Kings pick up Paul Westphal's option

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One of the most important things in nurturing a group of young players is consistency. They need to know the coaching staff’s expectations and have a chance to grow within them, and coaching changes hinder the ability of players to evolve as a benefit of actual coaching. That’s why the Kings made the right move in picking up the 2011 option for Paul Westphal, who has done fine work with a limited roster this year and in particular with a lot of young, exciting talent.

Still, as Ailene Voisin notes in the Sacramento Bee, the timing is a bit odd. Westphal was already under contract for all of next season, and the option the Kings have exercised will simply keep him around for the 2011-2012 campaign, which is a lifetime away. Far more surprising unravelings have taken place over the course of a single season, and the outlook on this move could seem dramatically different a year from now. Voisin’s thesis is far more logical: there may be a time when extending Westphal is the right thing to do, but that time is not now, more than a full year in advance of when that option will take effect.

That said, it’s easy to forget how good the Kings looked early in the season, when they appeared to be a dark horse contender for a playoff spot (and Westphal a dark horse contender for Coach of the Year honors). That dream tapered off when Sacramento’s defense plummeted to miserable levels, and ultimately the disparity in talent and seasoning between the Kings and their opponents was too much to overcome. The roster is full of interesting players, but they just weren’t ready yet.

Then again, as far as consistency goes, Westphal might not even be the best example. His expectations of non-Tyreke Kings have been a bit ambiguous at times, and to top it off he’s been known to flip lineups and rotations on a whim. There was also a pretty weird incident involving Spencer Hawes, which started with Hawes publicly stating that he didn’t understand his role and ended with a chest bump.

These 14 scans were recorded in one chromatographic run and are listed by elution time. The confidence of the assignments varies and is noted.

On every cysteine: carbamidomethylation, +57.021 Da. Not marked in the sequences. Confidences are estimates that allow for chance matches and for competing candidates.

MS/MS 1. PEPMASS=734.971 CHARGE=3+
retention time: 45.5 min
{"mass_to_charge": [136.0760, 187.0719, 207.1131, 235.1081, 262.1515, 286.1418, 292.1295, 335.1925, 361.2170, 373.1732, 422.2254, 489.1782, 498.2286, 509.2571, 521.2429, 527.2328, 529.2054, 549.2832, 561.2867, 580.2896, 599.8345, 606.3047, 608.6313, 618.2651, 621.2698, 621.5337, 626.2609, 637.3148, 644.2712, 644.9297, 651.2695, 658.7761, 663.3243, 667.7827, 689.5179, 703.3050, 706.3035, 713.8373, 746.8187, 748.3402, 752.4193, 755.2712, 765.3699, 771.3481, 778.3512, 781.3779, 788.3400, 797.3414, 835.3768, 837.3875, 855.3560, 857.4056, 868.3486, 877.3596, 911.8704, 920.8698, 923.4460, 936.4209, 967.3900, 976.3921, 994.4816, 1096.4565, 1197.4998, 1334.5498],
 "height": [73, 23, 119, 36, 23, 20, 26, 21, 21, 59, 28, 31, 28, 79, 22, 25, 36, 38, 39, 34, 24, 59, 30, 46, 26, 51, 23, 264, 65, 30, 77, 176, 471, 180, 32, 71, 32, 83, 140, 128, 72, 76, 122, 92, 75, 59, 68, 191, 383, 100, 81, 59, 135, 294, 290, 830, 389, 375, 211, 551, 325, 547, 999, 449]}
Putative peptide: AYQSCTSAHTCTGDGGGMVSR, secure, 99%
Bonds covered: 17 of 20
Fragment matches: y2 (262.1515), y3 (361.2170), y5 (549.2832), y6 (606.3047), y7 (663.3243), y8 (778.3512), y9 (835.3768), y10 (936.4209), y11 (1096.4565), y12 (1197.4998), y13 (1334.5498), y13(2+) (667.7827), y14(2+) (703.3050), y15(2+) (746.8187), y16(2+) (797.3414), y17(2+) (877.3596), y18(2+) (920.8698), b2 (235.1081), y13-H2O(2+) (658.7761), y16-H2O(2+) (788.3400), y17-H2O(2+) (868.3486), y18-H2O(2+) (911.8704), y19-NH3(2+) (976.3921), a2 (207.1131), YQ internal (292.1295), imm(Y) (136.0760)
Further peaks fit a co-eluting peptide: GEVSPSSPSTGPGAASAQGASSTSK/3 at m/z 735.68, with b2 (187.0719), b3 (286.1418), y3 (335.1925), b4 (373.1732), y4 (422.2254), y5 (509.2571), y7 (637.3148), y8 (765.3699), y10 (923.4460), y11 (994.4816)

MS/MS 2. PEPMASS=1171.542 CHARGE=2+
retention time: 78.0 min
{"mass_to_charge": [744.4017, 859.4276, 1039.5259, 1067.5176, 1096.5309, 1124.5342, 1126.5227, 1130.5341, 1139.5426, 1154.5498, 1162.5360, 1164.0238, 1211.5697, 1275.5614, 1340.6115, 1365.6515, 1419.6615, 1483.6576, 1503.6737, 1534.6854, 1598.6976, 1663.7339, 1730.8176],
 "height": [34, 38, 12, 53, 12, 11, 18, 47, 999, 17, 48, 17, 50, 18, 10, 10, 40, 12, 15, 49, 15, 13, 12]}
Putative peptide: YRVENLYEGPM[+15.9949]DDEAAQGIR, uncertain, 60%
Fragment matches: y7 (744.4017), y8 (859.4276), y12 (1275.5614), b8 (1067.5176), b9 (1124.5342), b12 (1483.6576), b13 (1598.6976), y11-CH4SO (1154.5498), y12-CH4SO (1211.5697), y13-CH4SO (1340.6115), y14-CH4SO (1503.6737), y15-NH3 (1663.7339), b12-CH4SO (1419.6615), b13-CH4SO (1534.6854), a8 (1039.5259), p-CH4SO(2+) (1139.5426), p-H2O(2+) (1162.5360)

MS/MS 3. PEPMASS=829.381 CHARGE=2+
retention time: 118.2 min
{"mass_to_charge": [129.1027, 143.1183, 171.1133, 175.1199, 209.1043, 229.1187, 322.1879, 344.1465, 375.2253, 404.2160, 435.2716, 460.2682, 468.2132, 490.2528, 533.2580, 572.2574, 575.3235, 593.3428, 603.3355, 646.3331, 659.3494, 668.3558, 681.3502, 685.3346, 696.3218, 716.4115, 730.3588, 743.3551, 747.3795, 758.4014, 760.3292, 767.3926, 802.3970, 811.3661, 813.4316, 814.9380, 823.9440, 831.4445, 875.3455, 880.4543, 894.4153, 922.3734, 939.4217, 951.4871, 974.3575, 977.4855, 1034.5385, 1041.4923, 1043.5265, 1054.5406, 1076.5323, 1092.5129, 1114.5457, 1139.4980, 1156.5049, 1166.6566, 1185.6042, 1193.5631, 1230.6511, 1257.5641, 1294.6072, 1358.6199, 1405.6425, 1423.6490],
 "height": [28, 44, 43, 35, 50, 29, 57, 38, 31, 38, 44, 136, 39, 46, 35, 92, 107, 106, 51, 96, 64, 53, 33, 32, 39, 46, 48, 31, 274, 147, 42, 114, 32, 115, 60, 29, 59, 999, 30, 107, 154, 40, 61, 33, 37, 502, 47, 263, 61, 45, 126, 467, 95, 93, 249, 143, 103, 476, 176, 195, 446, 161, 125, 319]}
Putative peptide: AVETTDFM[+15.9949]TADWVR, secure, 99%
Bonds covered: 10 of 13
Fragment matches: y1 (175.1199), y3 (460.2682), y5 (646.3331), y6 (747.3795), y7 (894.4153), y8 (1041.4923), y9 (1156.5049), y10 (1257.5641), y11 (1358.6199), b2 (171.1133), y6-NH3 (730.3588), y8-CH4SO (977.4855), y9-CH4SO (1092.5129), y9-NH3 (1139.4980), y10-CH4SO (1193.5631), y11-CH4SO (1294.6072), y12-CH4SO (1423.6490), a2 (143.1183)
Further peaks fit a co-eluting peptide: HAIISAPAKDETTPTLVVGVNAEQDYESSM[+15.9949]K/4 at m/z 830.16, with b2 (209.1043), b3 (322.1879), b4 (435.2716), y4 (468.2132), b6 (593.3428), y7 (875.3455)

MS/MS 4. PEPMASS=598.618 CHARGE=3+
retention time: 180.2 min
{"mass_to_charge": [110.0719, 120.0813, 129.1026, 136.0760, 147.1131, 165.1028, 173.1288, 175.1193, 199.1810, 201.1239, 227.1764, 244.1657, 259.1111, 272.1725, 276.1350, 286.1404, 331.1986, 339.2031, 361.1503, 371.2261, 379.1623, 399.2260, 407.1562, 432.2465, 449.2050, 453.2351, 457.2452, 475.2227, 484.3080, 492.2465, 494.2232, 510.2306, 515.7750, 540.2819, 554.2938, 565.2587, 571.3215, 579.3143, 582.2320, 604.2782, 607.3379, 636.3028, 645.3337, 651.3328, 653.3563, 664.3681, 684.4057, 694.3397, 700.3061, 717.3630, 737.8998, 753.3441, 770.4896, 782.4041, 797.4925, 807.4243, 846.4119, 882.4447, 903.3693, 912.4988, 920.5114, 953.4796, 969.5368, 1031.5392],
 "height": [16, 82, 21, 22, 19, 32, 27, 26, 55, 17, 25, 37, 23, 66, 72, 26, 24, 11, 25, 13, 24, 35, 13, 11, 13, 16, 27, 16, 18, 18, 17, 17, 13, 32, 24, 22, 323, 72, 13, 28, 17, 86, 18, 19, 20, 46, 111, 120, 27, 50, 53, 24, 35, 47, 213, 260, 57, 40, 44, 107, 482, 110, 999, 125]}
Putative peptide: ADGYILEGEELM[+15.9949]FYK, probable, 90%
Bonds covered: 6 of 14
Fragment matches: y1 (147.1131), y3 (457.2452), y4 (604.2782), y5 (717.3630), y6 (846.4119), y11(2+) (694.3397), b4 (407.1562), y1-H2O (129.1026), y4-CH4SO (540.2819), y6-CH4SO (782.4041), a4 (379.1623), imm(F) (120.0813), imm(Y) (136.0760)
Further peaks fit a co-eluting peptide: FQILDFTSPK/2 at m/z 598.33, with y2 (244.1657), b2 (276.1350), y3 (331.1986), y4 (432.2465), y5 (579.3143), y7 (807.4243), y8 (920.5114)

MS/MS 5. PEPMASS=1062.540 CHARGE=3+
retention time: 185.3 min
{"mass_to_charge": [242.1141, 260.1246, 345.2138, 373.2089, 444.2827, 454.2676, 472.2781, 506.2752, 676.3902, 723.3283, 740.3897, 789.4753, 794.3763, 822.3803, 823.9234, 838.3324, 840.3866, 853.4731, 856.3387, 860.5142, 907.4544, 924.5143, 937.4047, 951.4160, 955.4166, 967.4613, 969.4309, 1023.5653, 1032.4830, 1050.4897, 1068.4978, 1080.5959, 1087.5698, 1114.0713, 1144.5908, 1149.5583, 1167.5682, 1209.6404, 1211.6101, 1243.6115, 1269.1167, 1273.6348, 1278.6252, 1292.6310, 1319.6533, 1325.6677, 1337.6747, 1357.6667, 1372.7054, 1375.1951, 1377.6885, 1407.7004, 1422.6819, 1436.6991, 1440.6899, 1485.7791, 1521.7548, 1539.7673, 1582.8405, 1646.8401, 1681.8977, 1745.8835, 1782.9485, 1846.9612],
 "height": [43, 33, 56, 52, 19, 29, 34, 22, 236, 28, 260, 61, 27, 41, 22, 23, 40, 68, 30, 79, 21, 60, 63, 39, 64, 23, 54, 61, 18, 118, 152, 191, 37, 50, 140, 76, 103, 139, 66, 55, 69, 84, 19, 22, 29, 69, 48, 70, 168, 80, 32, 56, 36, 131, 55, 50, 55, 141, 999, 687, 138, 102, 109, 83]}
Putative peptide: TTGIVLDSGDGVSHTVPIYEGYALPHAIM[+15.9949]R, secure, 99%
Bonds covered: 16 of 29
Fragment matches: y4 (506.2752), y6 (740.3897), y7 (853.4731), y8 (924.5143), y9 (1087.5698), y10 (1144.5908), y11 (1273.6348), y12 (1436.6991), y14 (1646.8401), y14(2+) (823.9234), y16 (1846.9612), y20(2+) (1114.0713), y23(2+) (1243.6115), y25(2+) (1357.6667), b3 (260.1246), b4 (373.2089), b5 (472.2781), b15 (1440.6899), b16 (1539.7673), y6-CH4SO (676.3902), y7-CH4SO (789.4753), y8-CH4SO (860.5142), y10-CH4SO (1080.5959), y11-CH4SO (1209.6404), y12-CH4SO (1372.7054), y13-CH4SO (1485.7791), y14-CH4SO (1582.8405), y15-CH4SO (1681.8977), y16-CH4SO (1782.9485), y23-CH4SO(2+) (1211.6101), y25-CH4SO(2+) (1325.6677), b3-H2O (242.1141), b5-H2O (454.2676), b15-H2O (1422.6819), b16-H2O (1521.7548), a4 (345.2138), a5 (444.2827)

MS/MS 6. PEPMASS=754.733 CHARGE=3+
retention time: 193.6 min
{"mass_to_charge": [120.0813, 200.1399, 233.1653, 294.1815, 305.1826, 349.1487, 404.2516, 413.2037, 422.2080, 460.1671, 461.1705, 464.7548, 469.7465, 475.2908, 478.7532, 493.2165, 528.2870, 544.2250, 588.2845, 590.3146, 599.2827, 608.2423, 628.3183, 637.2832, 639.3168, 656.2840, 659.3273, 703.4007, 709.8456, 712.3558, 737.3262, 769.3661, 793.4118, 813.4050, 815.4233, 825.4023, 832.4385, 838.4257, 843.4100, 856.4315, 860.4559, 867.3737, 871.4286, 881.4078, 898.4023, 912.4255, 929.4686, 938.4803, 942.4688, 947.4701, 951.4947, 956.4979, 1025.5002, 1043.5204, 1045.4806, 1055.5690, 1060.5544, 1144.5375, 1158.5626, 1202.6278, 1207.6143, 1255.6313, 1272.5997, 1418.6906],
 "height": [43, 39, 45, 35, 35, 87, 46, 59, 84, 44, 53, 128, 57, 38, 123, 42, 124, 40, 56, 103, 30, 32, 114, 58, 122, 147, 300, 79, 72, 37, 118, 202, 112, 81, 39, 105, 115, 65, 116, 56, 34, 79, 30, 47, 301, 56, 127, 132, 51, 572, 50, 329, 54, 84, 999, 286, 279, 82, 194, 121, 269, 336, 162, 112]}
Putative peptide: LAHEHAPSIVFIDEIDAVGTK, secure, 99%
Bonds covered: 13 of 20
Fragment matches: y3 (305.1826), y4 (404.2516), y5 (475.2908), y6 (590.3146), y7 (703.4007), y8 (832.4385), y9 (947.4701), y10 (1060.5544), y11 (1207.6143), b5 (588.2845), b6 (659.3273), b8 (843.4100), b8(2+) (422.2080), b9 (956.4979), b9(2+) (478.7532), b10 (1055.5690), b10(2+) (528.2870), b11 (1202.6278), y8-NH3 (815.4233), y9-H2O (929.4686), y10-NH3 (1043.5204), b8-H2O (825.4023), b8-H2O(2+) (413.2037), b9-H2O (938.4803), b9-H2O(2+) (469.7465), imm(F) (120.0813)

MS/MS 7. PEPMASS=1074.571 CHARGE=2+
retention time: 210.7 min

So he’s not the model of consistency, but the players should have a better understanding of Westphal in his second and third years in Sacramento. Guys like Tyreke Evans, Omri Casspi, Jason Thompson, Spencer Hawes, Donte Greene, and Jon Brockman could definitely benefit from that kind of team stability, even if the message from Westphal himself is the expect the unexpected.

The move is ultimately overshadowed by the curious timing of Geoff Petrie and the Maloof brothers though, and regardless of how successful Westphal’s stint with the Kings turns out to be, the timing involved makes this a pretty strange (if not irresponsible) move.

Report: Kyle Lowry’s Philadelphia area home was burglarized by jewelry heist ring

Toronto Raptors guard Kyle Lowry reacts after making a 3-point shot against the Los Angeles Lakers during the second half of an NBA basketball game in Los Angeles, Sunday, Jan. 1, 2017. The Toronto Raptors won 123-114. (AP Photo/Kelvin Kuo)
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Kyle Lowry is a gold medalist from Rio and a Toronto All-Star (and should be again this season), but at heart he is a Philly guy. He was born and raised in Philadelphia, and went to college right there at Villanova. He still has a home in the area.

A home that was burglarized recently, according to a report at CBS Philadelphia, who talked to local police.

A multi-million dollar jewelry burglary ring is cracked in the Delaware Valley as investigators are trying to recover all the jewels stolen from victims, including an NBA star player….

The Main Line home of Toronto Raptors’ Kyle Lowry was hit, police sources said.

Responding to an email from CBS3, a spokesman for the Raptors said Lowry, a former Villanova basketball standout, politely declined comment for this story.